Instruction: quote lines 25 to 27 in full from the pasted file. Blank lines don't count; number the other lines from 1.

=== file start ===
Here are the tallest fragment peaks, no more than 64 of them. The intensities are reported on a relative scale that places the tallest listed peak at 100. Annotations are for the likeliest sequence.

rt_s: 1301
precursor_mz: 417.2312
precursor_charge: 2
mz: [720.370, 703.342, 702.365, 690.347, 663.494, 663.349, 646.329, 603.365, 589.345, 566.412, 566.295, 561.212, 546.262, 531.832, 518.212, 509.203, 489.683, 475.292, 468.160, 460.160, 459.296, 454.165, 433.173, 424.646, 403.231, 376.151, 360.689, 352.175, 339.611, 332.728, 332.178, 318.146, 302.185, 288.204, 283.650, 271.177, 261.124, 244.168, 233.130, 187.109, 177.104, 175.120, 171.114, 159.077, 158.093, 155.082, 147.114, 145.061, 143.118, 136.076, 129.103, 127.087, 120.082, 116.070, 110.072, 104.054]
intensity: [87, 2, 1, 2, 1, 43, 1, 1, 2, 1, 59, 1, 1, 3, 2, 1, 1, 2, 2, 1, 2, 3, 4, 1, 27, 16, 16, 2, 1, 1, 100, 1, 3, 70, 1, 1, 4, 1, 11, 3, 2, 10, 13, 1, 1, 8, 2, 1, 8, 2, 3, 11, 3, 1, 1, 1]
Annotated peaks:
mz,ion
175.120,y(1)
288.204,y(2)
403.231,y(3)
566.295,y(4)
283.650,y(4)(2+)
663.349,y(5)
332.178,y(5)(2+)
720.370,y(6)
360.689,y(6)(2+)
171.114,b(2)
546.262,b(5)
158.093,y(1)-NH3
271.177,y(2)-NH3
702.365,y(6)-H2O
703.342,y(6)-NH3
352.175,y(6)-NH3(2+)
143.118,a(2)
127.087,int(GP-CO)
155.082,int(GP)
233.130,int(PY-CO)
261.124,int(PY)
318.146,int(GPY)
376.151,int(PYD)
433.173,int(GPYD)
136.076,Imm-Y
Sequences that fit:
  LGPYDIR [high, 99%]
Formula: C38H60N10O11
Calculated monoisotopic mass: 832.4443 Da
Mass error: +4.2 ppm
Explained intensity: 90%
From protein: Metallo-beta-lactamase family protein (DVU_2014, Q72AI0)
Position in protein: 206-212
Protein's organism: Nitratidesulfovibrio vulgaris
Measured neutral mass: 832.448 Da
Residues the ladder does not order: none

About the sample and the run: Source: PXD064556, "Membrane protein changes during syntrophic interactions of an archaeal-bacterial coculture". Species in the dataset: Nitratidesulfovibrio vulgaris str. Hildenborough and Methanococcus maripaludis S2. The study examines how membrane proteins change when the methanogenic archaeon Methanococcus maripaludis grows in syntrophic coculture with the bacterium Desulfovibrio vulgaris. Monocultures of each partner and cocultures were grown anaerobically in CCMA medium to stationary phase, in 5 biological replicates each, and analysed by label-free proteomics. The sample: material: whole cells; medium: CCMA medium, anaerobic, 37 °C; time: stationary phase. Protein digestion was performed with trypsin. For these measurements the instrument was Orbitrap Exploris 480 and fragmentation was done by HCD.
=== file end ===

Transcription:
143.118,a(2)
127.087,int(GP-CO)
155.082,int(GP)